I had the incredible opportunity of visiting Quebec for the first time this summer, and it stole my heart away. I've seen many of the provinces and territories across Canada, but there's just something special about Quebec.
To me, Quebec is a province locked in time. Montreal is futuristic, with expansive bridges, modern art, postmodern architecture and has the title of being where John Lennon and Yoko Ono staged their "Bed In For Peace". Quebec City, on the other hand, is old fashioned, remarkably European with French styled architecture, has old cobblestone roads and a massive murals. The contrast between the two cities is so incredible that I actually considered splitting this article into two sections, one about Montreal and one about Quebec.
Quebec is unique to Canada as it's the only province where French is the native language. Canada is supposedly bilingual, but the only bilingual province is New Brunswick. Although Quebec is strictly French, I had no trouble getting around because everybody I met spoke fluent English.
Quebec has had it's challenges over the years, from struggling with the Aboriginals, to being bombed and destroyed by the British, by having a rebellion (or "Patriots' War", depending who you ask), by being plagued with extreme separatism and having to be invaded by the Canadian military, by having the Oka Crisis and finally by almost separating Canada with their famous 49-51% vote. Quebec is the province of Canada that is most proud of who they are and their heritage, and it is something uniquely refreshing about the province when you compare it to Western Canada which has a very recent history and whose heritage is lucky to go back more than a century, let alone almost four.
Being said, I would like to introduce you to "Instagramming Canada Quebec", and the 9th installment of my 13 part series about Canada. Hope you enjoy it!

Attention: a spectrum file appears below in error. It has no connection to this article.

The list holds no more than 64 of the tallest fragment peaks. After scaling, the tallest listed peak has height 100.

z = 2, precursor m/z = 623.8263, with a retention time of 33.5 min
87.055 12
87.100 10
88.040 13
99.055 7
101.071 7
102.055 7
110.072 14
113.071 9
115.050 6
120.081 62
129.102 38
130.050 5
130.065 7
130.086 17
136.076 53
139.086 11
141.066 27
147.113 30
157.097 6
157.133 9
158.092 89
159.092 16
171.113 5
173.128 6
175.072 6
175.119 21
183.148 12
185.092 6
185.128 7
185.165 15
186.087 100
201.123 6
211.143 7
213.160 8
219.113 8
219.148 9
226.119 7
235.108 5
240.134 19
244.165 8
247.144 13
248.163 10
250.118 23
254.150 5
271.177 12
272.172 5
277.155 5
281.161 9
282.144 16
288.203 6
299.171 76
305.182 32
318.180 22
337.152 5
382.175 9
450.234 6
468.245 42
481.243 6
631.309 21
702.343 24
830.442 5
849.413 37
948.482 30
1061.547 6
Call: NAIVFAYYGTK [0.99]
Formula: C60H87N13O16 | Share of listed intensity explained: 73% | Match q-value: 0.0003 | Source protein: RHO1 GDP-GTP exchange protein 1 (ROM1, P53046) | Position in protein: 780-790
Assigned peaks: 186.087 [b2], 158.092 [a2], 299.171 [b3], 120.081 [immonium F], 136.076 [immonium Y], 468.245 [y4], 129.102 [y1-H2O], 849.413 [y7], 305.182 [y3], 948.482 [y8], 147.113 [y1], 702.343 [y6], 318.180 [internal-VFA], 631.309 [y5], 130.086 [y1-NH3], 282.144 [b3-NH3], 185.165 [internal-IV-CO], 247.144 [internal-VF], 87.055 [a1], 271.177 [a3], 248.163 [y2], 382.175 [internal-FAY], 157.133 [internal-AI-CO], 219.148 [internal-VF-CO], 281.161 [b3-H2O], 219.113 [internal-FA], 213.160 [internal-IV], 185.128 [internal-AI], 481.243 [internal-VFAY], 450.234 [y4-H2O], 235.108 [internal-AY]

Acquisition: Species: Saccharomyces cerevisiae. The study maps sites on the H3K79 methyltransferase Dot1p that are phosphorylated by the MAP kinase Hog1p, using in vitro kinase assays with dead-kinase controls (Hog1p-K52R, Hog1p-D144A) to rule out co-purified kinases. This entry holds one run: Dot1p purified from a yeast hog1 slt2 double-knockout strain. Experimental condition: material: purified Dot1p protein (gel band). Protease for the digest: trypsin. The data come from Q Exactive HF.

Lakes and Rivers
And, as always, a big thank you to my sweetheart Jessica Nuttall for proof reading a countless number of my articles. I couldn't do any of this without you. I love you.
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I don't often take blog requests, but a friend approached me recently and asked about Venice. He's traveling to Italy for a wedding this summer and is stopping in Venice for few days. He asked me if I knew what he could do in the Floating City, so I racked up a list of ten things for him to see.
Feel free to leave a comment and let me know if I missed anything, what your favorite thing to see in Venice was, or if you plan to go visit Venice after reading this!
Ever since visiting the Canadian Museum for Human Rights in Winnipeg last summer, I've wanted to include more about First Nations culture on my blog. Being of European descent, I often feel I am culturally blind to First Nations culture, and I noticed a severe lack of it in my writing. In fact, I feel in past articles a lot of my focus has been on European history in the New World, with only a side note regarding First Nations history. Now, I am trying for there to be more equal representation in my blog.
To finish off my #BucketlistAB series, I thought this article would be the perfect place to flip the tables, and instead focus on First Nations culture, with a European side note. Sometimes it is impossible to talk about one without the other, but I tried to focus more on the First Nations people and their story in this article. Please let me know what you think in the comments below.
Last week Ford Canada flew my sister Krystal and I out to Prince Edward Island to take part in their Cross-Canada #FordEcoSport Tour. We were only the fifth of fifteen groups that will take part in the tour, so be sure to follow the hashtag to see what everybody is getting up to as well.
Our section of the tour was probably one of the longest in the program, as we had to drive from Charlottetown, Prince Edward Island to Saint John, New Brunswick, then to Rivière-du-Loup, Quebec and ending in Quebec City. The whole distance is about 1,020 kilometres, which is about 10 hours of driving, assuming we didn't stop to see anything along the way.